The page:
Id. at 395.

However, the United States Court of Appeals for the Third Circuit has noted that courts should apply the Due Process Clause of the Fourteenth Amendment to protect pretrial detainees from excessive force. See, Brown v. Borough of Chambersburg, 903 F.2d 274, 278 (3rd Cir. 1990) (Fourteenth Amendment applies when plaintiff is a pretrial detainee). As noted in Bieros v. Nicola, 860 F.Supp. 226, 231 (E.D. Pa. 1994), although a pretrial detainee has been defined as a person charged but not yet convicted of a crime, (see, Bell v. Wolfish, 441 U.S. 520, 523, (1979)), it is not clearly defined when an arrest ends and pretrial detention begins.

Based on the case law cited above, in this case, it is premature to address the specific constitutional right defendants' conduct is alleged to have infringed, and, accordingly, too early to dismiss a claim brought under the Fourteenth Amendment.

As such, this claim will be denied.

D. Who is a "Person" Under § 1983 (Counts II and III)

Defendants next contend they are not "persons" for purposes of Section 1983 because they have been sued in their "official capacities" and thus, must be dismissed as parties to this lawsuit.

... [I]n any §1983 action the initial inquiry must focus on whether the two essential elements to a §1983 action are present: (1) whether the conduct complained of was committed by a person acting under color of state law; and (2) whether this conduct deprived a person of rights, privileges, or immunities secured by the Constitution or laws of the United States.

Parratt v. Taylor 451 U.S. 527, 535 (1981).

In Kentucky v. Graham, 473 U.S. 159 (1985), the Court sought to eliminate lingering confusion about the distinction between personal- and official-capacity suits. The Court clarified and expounded upon its holding in Kentucky in Hafer v. Melo as follows:

We emphasized [in Kentucky] that official-capacity suits generally represent only another way of pleading an action against an entity of which an officer is an agent. Suits against state officials in their official capacity therefore should be treated as suits against the State. Personal-capacity suits, on the other hand, seek to impose individual liability upon a government officer for actions taken under color of state law. Thus, on the merits, to establish personal liability in a § 1983 action, it is enough to show that the official, acting under color of state law, caused the deprivation of a federal right. While the plaintiff in a personal-capacity suit need not establish a connection to governmental policy or custom, officials sued in their personal capacities, unlike those sued in their official capacities, may assert personal immunity defenses such as objectively reasonable reliance on existing law. The phrase "acting in their official capacities" is best understood as a reference to the capacity in which the state officer is sued, not the capacity in which the officer inflicts the alleged injury.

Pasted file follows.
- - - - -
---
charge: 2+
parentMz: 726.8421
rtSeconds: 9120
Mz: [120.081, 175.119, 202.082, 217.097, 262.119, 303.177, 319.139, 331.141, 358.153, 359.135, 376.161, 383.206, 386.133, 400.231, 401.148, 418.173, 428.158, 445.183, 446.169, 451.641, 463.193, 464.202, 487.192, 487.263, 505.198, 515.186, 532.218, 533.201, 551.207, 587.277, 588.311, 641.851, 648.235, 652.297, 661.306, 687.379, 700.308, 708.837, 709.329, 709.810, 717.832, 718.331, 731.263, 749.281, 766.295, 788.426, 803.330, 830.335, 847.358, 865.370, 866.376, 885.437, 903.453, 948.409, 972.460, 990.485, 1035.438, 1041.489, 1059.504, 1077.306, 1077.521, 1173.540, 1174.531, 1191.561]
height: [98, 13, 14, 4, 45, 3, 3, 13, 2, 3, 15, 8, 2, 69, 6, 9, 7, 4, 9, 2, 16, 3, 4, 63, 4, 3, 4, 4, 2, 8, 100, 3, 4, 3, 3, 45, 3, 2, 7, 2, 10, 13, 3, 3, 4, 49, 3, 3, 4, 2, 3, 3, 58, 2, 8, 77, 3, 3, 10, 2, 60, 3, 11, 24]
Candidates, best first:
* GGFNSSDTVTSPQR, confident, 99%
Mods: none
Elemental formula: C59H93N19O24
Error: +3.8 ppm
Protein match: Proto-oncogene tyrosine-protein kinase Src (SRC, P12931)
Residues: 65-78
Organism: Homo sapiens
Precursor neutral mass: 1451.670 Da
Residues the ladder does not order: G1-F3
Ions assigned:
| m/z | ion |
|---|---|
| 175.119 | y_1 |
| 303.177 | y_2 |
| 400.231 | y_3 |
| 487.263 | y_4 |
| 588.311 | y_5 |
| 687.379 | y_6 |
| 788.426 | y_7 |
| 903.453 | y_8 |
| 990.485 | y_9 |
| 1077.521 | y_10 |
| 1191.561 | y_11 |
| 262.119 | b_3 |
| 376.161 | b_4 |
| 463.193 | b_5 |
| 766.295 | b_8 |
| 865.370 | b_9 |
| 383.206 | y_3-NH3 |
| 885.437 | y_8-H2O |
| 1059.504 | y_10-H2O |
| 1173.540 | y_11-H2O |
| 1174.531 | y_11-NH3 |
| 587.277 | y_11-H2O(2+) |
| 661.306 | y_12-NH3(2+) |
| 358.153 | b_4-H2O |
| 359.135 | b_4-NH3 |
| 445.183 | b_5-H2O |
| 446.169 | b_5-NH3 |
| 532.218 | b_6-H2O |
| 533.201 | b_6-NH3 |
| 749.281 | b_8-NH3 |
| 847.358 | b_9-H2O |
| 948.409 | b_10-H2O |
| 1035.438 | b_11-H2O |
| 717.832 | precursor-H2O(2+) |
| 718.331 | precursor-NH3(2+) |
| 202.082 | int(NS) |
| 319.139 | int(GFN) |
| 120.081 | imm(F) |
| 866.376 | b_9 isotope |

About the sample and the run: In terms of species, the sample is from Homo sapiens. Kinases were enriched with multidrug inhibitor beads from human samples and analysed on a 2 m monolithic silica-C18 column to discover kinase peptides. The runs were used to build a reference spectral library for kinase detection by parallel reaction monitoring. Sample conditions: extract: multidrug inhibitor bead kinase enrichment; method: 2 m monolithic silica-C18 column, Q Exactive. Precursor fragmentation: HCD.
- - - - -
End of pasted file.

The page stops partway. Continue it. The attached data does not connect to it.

See, Hafer v. Melo,502 U.S. 21, 25-26 (1991) (internal citations and quotations omitted).

Based upon the facts pled by plaintiff in Counts II and III of his Complaint, plaintiff has sufficiently asserted claims against defendant Nassan in his personal and official capacities (see Doc. No. 1-1, ¶¶ 22-24, 27-28, 30-37), and thus, defendants' motion in this respect will be denied.